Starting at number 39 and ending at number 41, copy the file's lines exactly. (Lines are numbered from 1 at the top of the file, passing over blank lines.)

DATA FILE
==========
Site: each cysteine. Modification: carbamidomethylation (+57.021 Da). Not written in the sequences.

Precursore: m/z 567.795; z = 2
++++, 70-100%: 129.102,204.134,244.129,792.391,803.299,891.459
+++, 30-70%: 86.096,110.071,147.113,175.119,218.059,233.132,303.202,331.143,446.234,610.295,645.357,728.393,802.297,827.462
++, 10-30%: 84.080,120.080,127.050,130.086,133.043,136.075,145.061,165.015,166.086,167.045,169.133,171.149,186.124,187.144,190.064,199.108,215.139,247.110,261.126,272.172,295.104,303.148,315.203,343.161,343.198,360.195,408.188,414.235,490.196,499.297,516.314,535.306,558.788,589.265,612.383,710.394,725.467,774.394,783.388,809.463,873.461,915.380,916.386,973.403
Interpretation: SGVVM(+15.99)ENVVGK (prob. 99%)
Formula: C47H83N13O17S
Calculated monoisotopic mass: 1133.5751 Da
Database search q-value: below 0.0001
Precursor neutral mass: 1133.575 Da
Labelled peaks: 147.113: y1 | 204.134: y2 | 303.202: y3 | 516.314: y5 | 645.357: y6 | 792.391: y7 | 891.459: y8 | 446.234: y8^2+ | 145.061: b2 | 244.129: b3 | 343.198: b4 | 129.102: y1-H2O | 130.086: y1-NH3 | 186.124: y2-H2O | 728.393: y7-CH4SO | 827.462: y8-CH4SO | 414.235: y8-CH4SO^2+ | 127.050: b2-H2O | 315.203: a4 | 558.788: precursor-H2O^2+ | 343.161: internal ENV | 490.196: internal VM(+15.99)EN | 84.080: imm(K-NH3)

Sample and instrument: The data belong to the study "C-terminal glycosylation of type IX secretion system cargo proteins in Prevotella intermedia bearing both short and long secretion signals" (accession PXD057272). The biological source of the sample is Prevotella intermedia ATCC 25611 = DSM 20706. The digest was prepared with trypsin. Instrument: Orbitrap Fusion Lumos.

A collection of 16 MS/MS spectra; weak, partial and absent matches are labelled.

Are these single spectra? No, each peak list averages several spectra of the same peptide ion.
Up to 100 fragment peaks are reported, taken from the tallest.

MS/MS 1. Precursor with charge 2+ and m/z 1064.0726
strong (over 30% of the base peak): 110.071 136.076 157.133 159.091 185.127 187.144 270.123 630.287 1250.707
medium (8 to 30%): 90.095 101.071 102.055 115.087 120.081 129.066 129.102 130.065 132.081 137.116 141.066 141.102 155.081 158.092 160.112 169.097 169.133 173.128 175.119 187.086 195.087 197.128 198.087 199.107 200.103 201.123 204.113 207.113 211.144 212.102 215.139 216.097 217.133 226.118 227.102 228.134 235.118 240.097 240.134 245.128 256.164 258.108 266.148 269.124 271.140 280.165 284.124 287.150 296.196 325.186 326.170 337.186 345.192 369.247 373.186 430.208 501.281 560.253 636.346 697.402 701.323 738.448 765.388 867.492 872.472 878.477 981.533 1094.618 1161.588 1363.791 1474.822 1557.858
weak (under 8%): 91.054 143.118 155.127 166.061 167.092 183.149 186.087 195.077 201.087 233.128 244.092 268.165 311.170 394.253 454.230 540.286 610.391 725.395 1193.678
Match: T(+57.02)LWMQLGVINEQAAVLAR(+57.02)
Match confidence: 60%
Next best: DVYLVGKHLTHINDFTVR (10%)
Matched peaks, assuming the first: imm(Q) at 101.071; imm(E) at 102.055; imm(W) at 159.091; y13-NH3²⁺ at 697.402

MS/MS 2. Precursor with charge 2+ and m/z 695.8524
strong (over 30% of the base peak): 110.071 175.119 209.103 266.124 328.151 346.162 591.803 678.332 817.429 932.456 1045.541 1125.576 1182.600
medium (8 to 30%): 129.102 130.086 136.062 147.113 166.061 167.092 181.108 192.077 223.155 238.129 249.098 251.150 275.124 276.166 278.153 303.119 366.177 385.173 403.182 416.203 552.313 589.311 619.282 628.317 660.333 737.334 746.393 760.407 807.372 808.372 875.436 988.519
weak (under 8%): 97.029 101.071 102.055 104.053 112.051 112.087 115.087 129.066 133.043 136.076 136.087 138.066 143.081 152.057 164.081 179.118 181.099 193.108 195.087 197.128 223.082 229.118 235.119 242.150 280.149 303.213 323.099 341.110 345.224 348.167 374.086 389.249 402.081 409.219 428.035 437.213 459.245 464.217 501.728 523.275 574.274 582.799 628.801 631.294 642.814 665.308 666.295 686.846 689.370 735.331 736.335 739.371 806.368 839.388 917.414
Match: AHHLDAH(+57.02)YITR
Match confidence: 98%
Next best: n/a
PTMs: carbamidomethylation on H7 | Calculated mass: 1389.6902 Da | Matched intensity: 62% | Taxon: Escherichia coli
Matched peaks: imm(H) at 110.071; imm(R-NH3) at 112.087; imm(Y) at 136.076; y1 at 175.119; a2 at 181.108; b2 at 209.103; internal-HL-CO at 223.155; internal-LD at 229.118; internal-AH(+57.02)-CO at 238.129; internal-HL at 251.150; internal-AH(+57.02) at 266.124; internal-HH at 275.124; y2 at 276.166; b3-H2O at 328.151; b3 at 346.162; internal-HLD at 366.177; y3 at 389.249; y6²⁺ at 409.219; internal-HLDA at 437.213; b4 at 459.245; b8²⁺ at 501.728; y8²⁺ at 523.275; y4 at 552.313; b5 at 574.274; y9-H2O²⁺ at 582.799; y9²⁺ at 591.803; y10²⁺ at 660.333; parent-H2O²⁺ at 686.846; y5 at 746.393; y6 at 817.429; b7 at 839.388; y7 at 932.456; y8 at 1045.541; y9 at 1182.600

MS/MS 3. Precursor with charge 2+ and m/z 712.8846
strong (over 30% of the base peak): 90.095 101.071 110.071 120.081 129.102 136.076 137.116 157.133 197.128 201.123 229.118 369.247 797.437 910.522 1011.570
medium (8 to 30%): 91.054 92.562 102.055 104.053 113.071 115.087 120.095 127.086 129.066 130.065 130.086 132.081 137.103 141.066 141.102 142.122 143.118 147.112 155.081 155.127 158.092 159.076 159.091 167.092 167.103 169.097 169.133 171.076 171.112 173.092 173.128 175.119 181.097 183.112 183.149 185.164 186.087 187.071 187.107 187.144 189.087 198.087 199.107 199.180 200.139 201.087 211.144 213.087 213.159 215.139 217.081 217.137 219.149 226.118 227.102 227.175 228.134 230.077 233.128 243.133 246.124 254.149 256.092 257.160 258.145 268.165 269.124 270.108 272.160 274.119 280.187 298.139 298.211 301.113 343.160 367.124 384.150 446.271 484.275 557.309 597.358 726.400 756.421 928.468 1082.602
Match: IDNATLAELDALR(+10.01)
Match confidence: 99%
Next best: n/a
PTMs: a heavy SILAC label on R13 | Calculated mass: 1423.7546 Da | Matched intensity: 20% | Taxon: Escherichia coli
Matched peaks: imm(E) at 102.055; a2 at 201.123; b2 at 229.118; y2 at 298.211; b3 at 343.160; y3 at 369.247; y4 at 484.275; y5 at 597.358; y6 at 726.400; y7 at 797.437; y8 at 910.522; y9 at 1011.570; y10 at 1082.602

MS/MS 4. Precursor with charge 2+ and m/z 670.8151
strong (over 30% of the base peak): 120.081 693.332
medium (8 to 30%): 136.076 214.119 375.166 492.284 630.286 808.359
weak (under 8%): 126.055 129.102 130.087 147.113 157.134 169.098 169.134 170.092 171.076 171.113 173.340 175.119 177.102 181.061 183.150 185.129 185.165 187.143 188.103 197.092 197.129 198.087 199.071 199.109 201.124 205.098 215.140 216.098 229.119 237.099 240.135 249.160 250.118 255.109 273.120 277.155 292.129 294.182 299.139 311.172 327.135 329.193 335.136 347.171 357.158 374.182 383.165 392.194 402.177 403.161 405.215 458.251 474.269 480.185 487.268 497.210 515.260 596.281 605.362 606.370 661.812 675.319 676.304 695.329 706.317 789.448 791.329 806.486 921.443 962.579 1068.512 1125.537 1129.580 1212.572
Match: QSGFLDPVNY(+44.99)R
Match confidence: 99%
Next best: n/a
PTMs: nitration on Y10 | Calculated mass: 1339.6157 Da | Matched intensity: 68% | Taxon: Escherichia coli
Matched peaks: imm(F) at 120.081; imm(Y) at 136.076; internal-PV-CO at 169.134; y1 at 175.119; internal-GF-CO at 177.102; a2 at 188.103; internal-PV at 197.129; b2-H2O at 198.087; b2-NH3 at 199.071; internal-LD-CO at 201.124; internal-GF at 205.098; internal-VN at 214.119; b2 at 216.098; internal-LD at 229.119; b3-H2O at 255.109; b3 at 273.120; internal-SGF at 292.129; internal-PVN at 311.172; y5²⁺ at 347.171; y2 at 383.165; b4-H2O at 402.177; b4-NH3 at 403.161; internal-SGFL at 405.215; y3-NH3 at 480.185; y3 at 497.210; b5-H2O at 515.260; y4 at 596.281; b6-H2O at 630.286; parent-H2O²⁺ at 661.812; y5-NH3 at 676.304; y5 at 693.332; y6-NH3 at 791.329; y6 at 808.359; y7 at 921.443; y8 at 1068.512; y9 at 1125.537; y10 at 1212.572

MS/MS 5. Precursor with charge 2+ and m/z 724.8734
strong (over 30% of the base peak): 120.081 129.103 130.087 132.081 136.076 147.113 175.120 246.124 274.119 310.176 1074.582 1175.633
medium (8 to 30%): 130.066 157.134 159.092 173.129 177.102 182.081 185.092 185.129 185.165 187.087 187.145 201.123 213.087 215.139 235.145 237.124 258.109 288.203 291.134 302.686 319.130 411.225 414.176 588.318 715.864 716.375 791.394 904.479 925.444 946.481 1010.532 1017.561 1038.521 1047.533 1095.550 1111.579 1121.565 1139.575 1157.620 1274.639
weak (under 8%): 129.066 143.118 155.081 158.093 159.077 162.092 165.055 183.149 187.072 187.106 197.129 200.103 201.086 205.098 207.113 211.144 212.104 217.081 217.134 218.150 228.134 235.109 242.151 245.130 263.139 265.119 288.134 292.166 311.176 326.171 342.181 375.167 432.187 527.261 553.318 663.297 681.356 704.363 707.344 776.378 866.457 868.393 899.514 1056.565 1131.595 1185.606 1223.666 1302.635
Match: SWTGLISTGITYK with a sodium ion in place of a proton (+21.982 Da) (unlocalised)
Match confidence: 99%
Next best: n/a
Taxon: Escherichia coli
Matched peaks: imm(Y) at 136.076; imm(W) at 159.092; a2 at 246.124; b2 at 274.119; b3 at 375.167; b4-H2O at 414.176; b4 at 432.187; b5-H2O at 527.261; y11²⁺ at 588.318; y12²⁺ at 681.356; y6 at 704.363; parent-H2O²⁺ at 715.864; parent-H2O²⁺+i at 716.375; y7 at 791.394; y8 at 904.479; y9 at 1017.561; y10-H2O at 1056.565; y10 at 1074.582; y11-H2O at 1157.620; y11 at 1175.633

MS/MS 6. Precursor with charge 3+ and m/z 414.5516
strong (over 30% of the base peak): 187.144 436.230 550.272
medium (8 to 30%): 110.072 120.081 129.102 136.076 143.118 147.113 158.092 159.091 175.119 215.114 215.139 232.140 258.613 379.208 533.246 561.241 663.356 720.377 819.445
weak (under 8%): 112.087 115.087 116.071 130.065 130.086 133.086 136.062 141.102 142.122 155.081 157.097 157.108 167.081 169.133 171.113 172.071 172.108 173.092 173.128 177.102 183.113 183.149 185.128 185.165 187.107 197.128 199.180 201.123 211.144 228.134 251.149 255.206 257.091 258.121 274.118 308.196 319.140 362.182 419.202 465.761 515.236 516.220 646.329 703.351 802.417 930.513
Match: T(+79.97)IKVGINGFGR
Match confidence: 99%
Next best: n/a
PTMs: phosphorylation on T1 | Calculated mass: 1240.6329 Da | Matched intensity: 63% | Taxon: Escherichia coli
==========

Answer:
PTMs: a heavy SILAC label on R13 | Calculated mass: 1423.7546 Da | Matched intensity: 20% | Taxon: Escherichia coli
Matched peaks: imm(E) at 102.055; a2 at 201.123; b2 at 229.118; y2 at 298.211; b3 at 343.160; y3 at 369.247; y4 at 484.275; y5 at 597.358; y6 at 726.400; y7 at 797.437; y8 at 910.522; y9 at 1011.570; y10 at 1082.602

MS/MS 4. Precursor with charge 2+ and m/z 670.8151